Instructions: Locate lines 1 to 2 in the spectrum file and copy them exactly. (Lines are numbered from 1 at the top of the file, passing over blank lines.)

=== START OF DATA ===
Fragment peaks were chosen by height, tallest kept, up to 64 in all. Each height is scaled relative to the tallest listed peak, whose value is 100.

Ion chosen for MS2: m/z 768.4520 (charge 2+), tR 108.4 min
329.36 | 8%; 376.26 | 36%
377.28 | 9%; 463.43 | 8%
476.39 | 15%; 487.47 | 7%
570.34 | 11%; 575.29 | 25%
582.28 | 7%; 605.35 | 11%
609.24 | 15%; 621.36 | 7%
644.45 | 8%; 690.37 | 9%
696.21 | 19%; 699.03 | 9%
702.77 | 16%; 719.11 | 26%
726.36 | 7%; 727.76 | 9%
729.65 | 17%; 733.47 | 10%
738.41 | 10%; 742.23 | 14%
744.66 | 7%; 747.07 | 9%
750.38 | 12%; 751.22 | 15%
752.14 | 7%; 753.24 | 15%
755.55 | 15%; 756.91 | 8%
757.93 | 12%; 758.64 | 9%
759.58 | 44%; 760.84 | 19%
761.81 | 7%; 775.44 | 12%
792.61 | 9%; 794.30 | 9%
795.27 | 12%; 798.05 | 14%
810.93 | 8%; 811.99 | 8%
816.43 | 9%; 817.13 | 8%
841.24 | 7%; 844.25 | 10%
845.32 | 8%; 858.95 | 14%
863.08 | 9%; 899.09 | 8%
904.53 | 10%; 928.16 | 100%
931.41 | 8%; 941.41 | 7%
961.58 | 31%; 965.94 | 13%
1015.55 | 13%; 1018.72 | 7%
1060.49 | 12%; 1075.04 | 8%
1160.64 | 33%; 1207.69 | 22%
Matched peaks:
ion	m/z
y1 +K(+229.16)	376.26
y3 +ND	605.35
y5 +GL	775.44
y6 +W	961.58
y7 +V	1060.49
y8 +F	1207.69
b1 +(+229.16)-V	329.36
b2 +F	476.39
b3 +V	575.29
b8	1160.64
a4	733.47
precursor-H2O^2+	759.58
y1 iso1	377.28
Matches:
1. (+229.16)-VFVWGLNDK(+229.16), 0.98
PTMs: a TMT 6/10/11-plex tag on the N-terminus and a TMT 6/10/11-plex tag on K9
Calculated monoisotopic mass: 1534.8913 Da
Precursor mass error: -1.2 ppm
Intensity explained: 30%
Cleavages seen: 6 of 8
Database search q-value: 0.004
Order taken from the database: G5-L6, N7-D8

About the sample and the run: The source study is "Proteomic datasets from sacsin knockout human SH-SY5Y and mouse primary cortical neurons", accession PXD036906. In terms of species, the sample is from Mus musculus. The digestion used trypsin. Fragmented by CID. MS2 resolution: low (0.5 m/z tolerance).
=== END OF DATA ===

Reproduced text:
Fragment peaks were chosen by height, tallest kept, up to 64 in all. Each height is scaled relative to the tallest listed peak, whose value is 100.

Ion chosen for MS2: m/z 768.4520 (charge 2+), tR 108.4 min